# One-dimensional Perlin noise

Above you see a wiggly white line. The white line is generated by joining up the red tangent lines. These tangent lines are regularly spaced with random slopes. This technique, apparently, is the heart of “Perlin noise”. Perlin noise is a way to make “naturalistic” random fluctuation.

```
const slopeAt = [];
for (let i = 0; i < 10; i++) {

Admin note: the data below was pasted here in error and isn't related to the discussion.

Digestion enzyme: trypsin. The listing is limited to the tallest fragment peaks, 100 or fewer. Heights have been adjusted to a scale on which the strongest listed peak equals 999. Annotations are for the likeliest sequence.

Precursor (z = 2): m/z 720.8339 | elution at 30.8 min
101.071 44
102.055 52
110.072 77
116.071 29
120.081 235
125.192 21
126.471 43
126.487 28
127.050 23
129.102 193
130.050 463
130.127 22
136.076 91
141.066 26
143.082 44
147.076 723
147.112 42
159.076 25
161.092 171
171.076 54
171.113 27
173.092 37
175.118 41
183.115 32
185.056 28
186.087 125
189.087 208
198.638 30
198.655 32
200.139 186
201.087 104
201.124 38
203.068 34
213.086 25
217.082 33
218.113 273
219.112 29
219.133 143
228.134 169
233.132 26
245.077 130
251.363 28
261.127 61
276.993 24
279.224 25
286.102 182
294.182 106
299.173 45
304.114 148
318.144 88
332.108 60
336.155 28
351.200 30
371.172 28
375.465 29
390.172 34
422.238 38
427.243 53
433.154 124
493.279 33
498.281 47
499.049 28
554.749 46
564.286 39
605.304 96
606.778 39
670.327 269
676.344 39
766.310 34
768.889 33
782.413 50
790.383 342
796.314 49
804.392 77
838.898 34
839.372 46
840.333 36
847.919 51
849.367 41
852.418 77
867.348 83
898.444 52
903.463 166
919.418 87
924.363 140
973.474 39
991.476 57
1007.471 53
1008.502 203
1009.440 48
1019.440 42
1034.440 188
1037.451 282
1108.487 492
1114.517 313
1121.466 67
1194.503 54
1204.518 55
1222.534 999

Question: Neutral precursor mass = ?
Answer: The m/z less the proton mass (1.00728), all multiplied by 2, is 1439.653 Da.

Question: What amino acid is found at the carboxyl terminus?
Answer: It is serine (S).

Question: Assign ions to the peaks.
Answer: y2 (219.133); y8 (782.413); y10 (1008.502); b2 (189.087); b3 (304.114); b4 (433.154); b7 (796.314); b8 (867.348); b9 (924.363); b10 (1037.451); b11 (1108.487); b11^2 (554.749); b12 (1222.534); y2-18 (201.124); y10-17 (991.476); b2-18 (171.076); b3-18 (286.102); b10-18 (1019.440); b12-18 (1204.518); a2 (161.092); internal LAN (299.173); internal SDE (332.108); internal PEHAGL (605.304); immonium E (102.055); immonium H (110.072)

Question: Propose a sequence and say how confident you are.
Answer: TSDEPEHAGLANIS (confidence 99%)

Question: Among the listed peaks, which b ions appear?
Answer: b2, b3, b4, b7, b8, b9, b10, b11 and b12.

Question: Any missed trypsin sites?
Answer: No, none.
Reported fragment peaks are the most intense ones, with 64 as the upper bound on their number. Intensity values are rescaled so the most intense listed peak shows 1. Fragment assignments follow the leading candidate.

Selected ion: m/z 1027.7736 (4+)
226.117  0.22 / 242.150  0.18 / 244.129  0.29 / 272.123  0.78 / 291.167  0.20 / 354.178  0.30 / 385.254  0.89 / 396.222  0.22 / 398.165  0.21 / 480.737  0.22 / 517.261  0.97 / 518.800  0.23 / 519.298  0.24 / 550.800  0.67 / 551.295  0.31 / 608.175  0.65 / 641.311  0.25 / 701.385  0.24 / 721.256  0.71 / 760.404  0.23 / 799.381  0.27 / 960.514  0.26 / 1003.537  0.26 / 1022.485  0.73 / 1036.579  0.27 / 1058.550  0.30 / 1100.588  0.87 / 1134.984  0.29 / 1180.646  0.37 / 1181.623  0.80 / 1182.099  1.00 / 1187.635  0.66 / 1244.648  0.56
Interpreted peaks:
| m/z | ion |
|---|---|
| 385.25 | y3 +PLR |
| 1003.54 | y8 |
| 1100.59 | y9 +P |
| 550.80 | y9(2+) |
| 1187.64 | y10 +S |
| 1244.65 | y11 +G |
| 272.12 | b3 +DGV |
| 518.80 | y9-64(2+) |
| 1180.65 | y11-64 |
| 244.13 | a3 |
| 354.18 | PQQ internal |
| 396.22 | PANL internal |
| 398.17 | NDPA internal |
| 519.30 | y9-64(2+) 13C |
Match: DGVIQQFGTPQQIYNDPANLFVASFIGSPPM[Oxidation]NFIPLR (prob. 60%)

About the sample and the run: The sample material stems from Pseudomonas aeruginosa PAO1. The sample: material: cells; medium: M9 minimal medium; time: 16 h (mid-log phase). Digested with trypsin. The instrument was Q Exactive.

slopeAt[i] = (Math.random()*2)-1;
}
function samplePerlin(x) {
const lo = Math.floor(x);
const hi = lo+1;
const dist = x-lo;
loSlope = slopeAt[lo];
hiSlope = slopeAt[hi];
loPos = loSlope * dist;
hiPos = -hiSlope * (1-dist);
const u = dist * dist * (3.0 - 2.0 * dist); // cubic curve
return (loPos*(1-u)) + (hiPos*u); // interpolate
}
```

The image above is one “octave” of Perlin noise. More realistic naturalism is generated by summing several octaves. I’ll do that in a future post.

I wrote this because I felt like it. This post is not associated with my employer. This site is hosted by Netlify (who are great, but I'm not associated with them either).